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Jul 10

Guest Post: Rabia Gale on fracturing fairy tales

I’m VERY excited to have Rabia Gale visiting today. Rabia’s a fantastic writer, and I’ve been lucky to know her as a friend and writing buddy for… um… well it’d be a few years now. Rabia, hon, how long have we been doing this?

Anyway, to celebrate the release of her short story collections Shattered: Broken Fairy Tales and Unseen, she agreed to visit and explain the whole fairy tales thing to me. She’s also giving away a copy of Shattered which, trust me, you really want to read (Contest open until Sunday evening, 15th July – that’s Aussie time, folks. I can’t do different time zones, my brain just can’t handle it…)

And so:

Why Fairy Tales?

When Jo first asked me to blog about why I fractured fairy tales, it felt akin to asking a potter why she worked with clay. After all, my very first novel attempt was based on The Twelve Dancing Princesses, reworked into a murder mystery set in a fantastical, alternate Europe. Fairy tales have inspired my fiction across many genres–steampunk, comedy, dystopian–and in many forms, from the abovementioned aborted novel to novellas, short stories, and flash fiction.

My retellings are an attempt to either fill in or crack open gaps in the conventional versions. Sometimes those gaps are in the story logic or in character motivation. At other times they are ideological gulfs between the present day and older times. For instance, I have always found Rapunzel to be passive and foolish—a most unsatisfactory character–so I reimagined her. My Rapunzel, a modified human in a post-apocalyptic world, is a pawn in a power game. She’s not wasting her time in her tower, though. My Rapunzel has plans of her own, and she’s very patient. I retell fairy tales primarily so that they make sense to me.

Or sometimes, I like to find the place where things could have gone wrong—and make them go wrong. In the original version, Prince Charming was lucky that no other woman fit the glass slipper until he got to Cinderella. But what if, in some darker telling, he had stumbled upon a woman with the same shoe size as his beloved? And what if she was only too happy to take Cinderella’s place and go to great lengths to keep it?

I am able to share these retold stories because almost everyone knows the originals. Part of the fun of reading a revised fairy tale is seeing how the author reworks or subverts the original. And the fun of writing that retelling is doing something new and surprising with the story, while still retaining enough familiar elements so that readers will recognize the inspiration.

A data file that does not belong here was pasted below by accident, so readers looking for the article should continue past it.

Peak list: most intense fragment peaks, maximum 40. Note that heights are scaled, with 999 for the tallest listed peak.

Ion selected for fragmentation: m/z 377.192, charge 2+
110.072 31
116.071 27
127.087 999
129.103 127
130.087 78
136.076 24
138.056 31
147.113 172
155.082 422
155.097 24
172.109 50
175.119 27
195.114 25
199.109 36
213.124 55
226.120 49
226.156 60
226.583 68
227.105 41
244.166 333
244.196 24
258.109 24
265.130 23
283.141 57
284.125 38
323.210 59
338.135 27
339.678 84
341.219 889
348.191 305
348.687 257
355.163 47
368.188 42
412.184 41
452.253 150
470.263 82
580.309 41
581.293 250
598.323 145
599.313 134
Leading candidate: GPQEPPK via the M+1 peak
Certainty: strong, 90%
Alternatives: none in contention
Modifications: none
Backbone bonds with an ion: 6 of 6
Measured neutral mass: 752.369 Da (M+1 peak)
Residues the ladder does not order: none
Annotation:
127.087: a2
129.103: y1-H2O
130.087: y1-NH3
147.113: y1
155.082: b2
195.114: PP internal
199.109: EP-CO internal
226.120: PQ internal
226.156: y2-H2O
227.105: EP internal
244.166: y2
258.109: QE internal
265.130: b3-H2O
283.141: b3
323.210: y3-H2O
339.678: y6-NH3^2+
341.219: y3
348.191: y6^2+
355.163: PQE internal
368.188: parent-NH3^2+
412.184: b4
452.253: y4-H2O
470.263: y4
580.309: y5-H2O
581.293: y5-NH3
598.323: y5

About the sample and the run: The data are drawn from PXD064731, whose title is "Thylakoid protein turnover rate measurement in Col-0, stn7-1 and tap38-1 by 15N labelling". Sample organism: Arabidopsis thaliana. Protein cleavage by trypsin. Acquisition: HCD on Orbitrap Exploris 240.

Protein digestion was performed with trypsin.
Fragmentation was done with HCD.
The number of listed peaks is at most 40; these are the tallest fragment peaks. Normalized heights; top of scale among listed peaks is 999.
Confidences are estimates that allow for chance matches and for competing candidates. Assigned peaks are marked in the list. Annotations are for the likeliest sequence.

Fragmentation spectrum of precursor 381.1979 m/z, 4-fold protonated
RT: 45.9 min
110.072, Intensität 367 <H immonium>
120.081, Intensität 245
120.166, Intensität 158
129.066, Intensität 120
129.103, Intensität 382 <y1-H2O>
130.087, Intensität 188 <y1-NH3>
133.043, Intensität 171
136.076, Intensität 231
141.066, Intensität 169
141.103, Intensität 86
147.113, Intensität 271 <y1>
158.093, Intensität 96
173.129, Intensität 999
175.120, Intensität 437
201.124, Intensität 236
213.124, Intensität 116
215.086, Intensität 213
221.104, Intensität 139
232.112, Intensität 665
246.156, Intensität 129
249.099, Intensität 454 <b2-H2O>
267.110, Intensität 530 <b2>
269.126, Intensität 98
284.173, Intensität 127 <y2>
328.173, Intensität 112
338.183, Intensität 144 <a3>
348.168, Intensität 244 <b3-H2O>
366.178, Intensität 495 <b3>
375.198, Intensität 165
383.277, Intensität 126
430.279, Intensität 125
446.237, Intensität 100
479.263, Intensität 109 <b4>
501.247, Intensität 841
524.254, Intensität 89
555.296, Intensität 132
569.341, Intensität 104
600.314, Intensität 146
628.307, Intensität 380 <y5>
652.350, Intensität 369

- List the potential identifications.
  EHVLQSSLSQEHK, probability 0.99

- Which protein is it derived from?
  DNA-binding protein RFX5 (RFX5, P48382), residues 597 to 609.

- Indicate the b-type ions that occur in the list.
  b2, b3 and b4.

Interested in how I break fairy tales? Check out my free short story, Wired, a post-apocalyptic Rapunzel, on my site. Or tell me your favorite fairy tale retelling (book, movie, musical, show, etc.) in the comments and be entered to win a copy of my ebook, Shattered: Broken Fairy Tales.

Rabia Gale breaks fairy tales and fuses science fiction and fantasy. A native of Pakistan, she currently resides in Northern Virginia. Visit her online at http://www.rabiagale.com.

9 comments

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  1. Sean the Bookonaut

    I like retellings, but I also like it when authors dig into the history and expand on some of the earlier versions of tales, before Disney and the Grimms got to them, before they were differentiated as children’s fairy tales.

    The most recent retelling of Rapunzel(Bitter Greens) by Kate Forsyth springs to mind.

    I will go and check out Wired right now :)

    1. Joanne

      Yay! You’ll enjoy it, I’m sure :)

      1. Sean the Bookonaut

        What I have read so far has been good.

  2. Stacey

    I love revamped/reclaimed/twisted fairytales! I love Margo Lanagan’s short story based on the Wee Willie Winkie nursery rhyme but that’s not really a fairytale is it? I might have to go with Angela Carter’s “The Company of Wolves”.

    1. Rabia

      Stacey, I have nothing but raves about Margo Lanagan’s work (I know Jo has loved her stories). What do you think is a good introduction to her work?

      1. Sean the Bookonaut

        If I may be so bold as to suggest a work. I’d go with Singing my Sister Down from her collection Black Juice. Make sure you have tissues though.

        1. Joanne

          Oh yeah, I’m with Sean. Singing My Sister Down gets my vote!

          1. Rabia

            Just put a hold on the entire collection at my library! Looking forward to having my mind blown. 😀

  3. Rabia

    Thanks, Sean. :)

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